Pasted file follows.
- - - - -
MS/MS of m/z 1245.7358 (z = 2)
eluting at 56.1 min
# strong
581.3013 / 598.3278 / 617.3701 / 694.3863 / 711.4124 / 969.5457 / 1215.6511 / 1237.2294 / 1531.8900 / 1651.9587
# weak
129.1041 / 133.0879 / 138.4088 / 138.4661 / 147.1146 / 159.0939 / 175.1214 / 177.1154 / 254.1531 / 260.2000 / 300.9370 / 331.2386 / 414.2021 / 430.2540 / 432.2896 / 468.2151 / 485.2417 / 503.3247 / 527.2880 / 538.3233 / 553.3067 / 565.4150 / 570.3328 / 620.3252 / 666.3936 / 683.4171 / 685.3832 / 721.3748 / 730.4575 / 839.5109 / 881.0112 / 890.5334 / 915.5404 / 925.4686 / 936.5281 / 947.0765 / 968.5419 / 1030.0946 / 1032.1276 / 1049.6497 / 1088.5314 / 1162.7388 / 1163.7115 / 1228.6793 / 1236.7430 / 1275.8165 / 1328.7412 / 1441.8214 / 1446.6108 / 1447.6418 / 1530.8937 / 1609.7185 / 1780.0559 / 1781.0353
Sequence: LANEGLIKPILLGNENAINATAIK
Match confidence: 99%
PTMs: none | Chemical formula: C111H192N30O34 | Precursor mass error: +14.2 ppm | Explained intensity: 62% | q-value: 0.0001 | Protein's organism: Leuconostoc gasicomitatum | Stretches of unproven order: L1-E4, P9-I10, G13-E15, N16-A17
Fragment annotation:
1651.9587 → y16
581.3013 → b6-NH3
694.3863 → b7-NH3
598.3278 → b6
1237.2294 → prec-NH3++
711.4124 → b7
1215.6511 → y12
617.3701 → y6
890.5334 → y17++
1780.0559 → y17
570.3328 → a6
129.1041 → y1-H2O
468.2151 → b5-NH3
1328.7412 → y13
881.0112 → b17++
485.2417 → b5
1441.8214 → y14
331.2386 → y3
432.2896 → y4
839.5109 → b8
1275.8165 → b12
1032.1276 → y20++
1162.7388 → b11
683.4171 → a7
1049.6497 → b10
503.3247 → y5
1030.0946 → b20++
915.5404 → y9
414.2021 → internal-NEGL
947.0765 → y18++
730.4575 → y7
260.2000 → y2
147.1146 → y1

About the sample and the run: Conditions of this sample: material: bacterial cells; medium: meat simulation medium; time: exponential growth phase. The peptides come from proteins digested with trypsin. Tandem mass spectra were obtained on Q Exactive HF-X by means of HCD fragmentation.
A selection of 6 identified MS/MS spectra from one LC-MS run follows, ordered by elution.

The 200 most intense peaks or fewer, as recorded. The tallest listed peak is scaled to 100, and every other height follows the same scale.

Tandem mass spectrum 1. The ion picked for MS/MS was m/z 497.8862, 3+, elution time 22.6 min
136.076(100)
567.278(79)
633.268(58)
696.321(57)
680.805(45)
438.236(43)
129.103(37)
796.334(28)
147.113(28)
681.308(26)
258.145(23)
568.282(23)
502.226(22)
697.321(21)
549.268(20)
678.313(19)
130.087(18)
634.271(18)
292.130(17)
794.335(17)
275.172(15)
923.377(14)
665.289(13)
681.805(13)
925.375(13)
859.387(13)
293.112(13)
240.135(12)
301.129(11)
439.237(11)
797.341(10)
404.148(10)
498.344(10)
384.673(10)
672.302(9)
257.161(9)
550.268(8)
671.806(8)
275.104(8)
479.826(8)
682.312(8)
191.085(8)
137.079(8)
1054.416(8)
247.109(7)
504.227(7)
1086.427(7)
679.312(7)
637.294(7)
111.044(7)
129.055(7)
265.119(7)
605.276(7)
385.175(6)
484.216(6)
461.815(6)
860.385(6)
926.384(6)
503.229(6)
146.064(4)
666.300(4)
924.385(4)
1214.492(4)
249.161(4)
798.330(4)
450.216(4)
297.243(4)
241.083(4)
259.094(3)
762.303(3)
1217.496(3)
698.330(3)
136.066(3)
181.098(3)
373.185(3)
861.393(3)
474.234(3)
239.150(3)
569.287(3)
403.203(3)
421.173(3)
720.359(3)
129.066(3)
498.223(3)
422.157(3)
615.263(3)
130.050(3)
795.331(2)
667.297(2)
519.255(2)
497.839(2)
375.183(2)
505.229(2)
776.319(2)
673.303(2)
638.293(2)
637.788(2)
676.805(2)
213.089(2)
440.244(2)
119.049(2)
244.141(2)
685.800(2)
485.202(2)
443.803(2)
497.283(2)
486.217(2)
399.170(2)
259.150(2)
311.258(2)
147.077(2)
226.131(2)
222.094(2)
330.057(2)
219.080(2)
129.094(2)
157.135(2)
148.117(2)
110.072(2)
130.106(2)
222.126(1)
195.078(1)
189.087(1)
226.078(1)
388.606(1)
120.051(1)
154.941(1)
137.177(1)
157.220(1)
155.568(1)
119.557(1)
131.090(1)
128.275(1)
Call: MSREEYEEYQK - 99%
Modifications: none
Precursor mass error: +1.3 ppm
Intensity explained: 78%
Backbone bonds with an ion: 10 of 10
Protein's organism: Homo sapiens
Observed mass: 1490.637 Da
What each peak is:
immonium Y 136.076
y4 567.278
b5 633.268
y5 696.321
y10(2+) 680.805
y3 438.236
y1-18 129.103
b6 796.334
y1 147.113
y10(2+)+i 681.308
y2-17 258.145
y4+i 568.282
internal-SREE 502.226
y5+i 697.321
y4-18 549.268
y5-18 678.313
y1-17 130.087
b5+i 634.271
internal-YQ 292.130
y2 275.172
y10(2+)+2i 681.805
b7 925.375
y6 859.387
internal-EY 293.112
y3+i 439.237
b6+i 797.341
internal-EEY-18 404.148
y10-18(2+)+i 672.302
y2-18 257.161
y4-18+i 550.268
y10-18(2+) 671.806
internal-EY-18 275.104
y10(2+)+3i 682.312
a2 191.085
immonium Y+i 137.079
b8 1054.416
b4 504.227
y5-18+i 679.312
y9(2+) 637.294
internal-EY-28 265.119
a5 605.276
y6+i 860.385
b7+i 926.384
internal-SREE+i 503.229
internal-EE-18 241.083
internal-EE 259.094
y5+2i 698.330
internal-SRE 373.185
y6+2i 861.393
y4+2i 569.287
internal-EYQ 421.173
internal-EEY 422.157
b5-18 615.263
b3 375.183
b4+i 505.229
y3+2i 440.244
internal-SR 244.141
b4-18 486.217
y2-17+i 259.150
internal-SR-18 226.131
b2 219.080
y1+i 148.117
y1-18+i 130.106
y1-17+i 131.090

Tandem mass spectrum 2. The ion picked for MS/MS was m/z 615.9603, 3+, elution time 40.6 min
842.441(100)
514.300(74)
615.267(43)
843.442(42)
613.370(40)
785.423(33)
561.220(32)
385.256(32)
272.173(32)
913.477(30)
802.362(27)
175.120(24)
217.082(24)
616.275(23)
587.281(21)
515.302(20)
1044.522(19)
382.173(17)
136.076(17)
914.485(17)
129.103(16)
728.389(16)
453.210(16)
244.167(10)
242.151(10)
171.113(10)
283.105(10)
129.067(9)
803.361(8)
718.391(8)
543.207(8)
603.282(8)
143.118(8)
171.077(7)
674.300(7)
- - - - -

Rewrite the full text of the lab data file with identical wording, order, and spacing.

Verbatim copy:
MS/MS of m/z 1245.7358 (z = 2)
eluting at 56.1 min
# strong
581.3013 / 598.3278 / 617.3701 / 694.3863 / 711.4124 / 969.5457 / 1215.6511 / 1237.2294 / 1531.8900 / 1651.9587
# weak
129.1041 / 133.0879 / 138.4088 / 138.4661 / 147.1146 / 159.0939 / 175.1214 / 177.1154 / 254.1531 / 260.2000 / 300.9370 / 331.2386 / 414.2021 / 430.2540 / 432.2896 / 468.2151 / 485.2417 / 503.3247 / 527.2880 / 538.3233 / 553.3067 / 565.4150 / 570.3328 / 620.3252 / 666.3936 / 683.4171 / 685.3832 / 721.3748 / 730.4575 / 839.5109 / 881.0112 / 890.5334 / 915.5404 / 925.4686 / 936.5281 / 947.0765 / 968.5419 / 1030.0946 / 1032.1276 / 1049.6497 / 1088.5314 / 1162.7388 / 1163.7115 / 1228.6793 / 1236.7430 / 1275.8165 / 1328.7412 / 1441.8214 / 1446.6108 / 1447.6418 / 1530.8937 / 1609.7185 / 1780.0559 / 1781.0353
Sequence: LANEGLIKPILLGNENAINATAIK
Match confidence: 99%
PTMs: none | Chemical formula: C111H192N30O34 | Precursor mass error: +14.2 ppm | Explained intensity: 62% | q-value: 0.0001 | Protein's organism: Leuconostoc gasicomitatum | Stretches of unproven order: L1-E4, P9-I10, G13-E15, N16-A17
Fragment annotation:
1651.9587 → y16
581.3013 → b6-NH3
694.3863 → b7-NH3
598.3278 → b6
1237.2294 → prec-NH3++
711.4124 → b7
1215.6511 → y12
617.3701 → y6
890.5334 → y17++
1780.0559 → y17
570.3328 → a6
129.1041 → y1-H2O
468.2151 → b5-NH3
1328.7412 → y13
881.0112 → b17++
485.2417 → b5
1441.8214 → y14
331.2386 → y3
432.2896 → y4
839.5109 → b8
1275.8165 → b12
1032.1276 → y20++
1162.7388 → b11
683.4171 → a7
1049.6497 → b10
503.3247 → y5
1030.0946 → b20++
915.5404 → y9
414.2021 → internal-NEGL
947.0765 → y18++
730.4575 → y7
260.2000 → y2
147.1146 → y1

About the sample and the run: Conditions of this sample: material: bacterial cells; medium: meat simulation medium; time: exponential growth phase. The peptides come from proteins digested with trypsin. Tandem mass spectra were obtained on Q Exactive HF-X by means of HCD fragmentation.
A selection of 6 identified MS/MS spectra from one LC-MS run follows, ordered by elution.

The 200 most intense peaks or fewer, as recorded. The tallest listed peak is scaled to 100, and every other height follows the same scale.

Tandem mass spectrum 1. The ion picked for MS/MS was m/z 497.8862, 3+, elution time 22.6 min
136.076(100)
567.278(79)
633.268(58)
696.321(57)
680.805(45)
438.236(43)
129.103(37)
796.334(28)
147.113(28)
681.308(26)
258.145(23)
568.282(23)
502.226(22)
697.321(21)
549.268(20)
678.313(19)
130.087(18)
634.271(18)
292.130(17)
794.335(17)
275.172(15)
923.377(14)
665.289(13)
681.805(13)
925.375(13)
859.387(13)
293.112(13)
240.135(12)
301.129(11)
439.237(11)
797.341(10)
404.148(10)
498.344(10)
384.673(10)
672.302(9)
257.161(9)
550.268(8)
671.806(8)
275.104(8)
479.826(8)
682.312(8)
191.085(8)
137.079(8)
1054.416(8)
247.109(7)
504.227(7)
1086.427(7)
679.312(7)
637.294(7)
111.044(7)
129.055(7)
265.119(7)
605.276(7)
385.175(6)
484.216(6)
461.815(6)
860.385(6)
926.384(6)
503.229(6)
146.064(4)
666.300(4)
924.385(4)
1214.492(4)
249.161(4)
798.330(4)
450.216(4)
297.243(4)
241.083(4)
259.094(3)
762.303(3)
1217.496(3)
698.330(3)
136.066(3)
181.098(3)
373.185(3)
861.393(3)
474.234(3)
239.150(3)
569.287(3)
403.203(3)
421.173(3)
720.359(3)
129.066(3)
498.223(3)
422.157(3)
615.263(3)
130.050(3)
795.331(2)
667.297(2)
519.255(2)
497.839(2)
375.183(2)
505.229(2)
776.319(2)
673.303(2)
638.293(2)
637.788(2)
676.805(2)
213.089(2)
440.244(2)
119.049(2)
244.141(2)
685.800(2)
485.202(2)
443.803(2)
497.283(2)
486.217(2)
399.170(2)
259.150(2)
311.258(2)
147.077(2)
226.131(2)
222.094(2)
330.057(2)
219.080(2)
129.094(2)
157.135(2)
148.117(2)
110.072(2)
130.106(2)
222.126(1)
195.078(1)
189.087(1)
226.078(1)
388.606(1)
120.051(1)
154.941(1)
137.177(1)
157.220(1)
155.568(1)
119.557(1)
131.090(1)
128.275(1)
Call: MSREEYEEYQK - 99%
Modifications: none
Precursor mass error: +1.3 ppm
Intensity explained: 78%
Backbone bonds with an ion: 10 of 10
Protein's organism: Homo sapiens
Observed mass: 1490.637 Da
What each peak is:
immonium Y 136.076
y4 567.278
b5 633.268
y5 696.321
y10(2+) 680.805
y3 438.236
y1-18 129.103
b6 796.334
y1 147.113
y10(2+)+i 681.308
y2-17 258.145
y4+i 568.282
internal-SREE 502.226
y5+i 697.321
y4-18 549.268
y5-18 678.313
y1-17 130.087
b5+i 634.271
internal-YQ 292.130
y2 275.172
y10(2+)+2i 681.805
b7 925.375
y6 859.387
internal-EY 293.112
y3+i 439.237
b6+i 797.341
internal-EEY-18 404.148
y10-18(2+)+i 672.302
y2-18 257.161
y4-18+i 550.268
y10-18(2+) 671.806
internal-EY-18 275.104
y10(2+)+3i 682.312
a2 191.085
immonium Y+i 137.079
b8 1054.416
b4 504.227
y5-18+i 679.312
y9(2+) 637.294
internal-EY-28 265.119
a5 605.276
y6+i 860.385
b7+i 926.384
internal-SREE+i 503.229
internal-EE-18 241.083
internal-EE 259.094
y5+2i 698.330
internal-SRE 373.185
y6+2i 861.393
y4+2i 569.287
internal-EYQ 421.173
internal-EEY 422.157
b5-18 615.263
b3 375.183
b4+i 505.229
y3+2i 440.244
internal-SR 244.141
b4-18 486.217
y2-17+i 259.150
internal-SR-18 226.131
b2 219.080
y1+i 148.117
y1-18+i 130.106
y1-17+i 131.090

Tandem mass spectrum 2. The ion picked for MS/MS was m/z 615.9603, 3+, elution time 40.6 min
842.441(100)
514.300(74)
615.267(43)
843.442(42)
613.370(40)
785.423(33)
561.220(32)
385.256(32)
272.173(32)
913.477(30)
802.362(27)
175.120(24)
217.082(24)
616.275(23)
587.281(21)
515.302(20)
1044.522(19)
382.173(17)
136.076(17)
914.485(17)
129.103(16)
728.389(16)
453.210(16)
244.167(10)
242.151(10)
171.113(10)
283.105(10)
129.067(9)
803.361(8)
718.391(8)
543.207(8)
603.282(8)
143.118(8)
171.077(7)
674.300(7)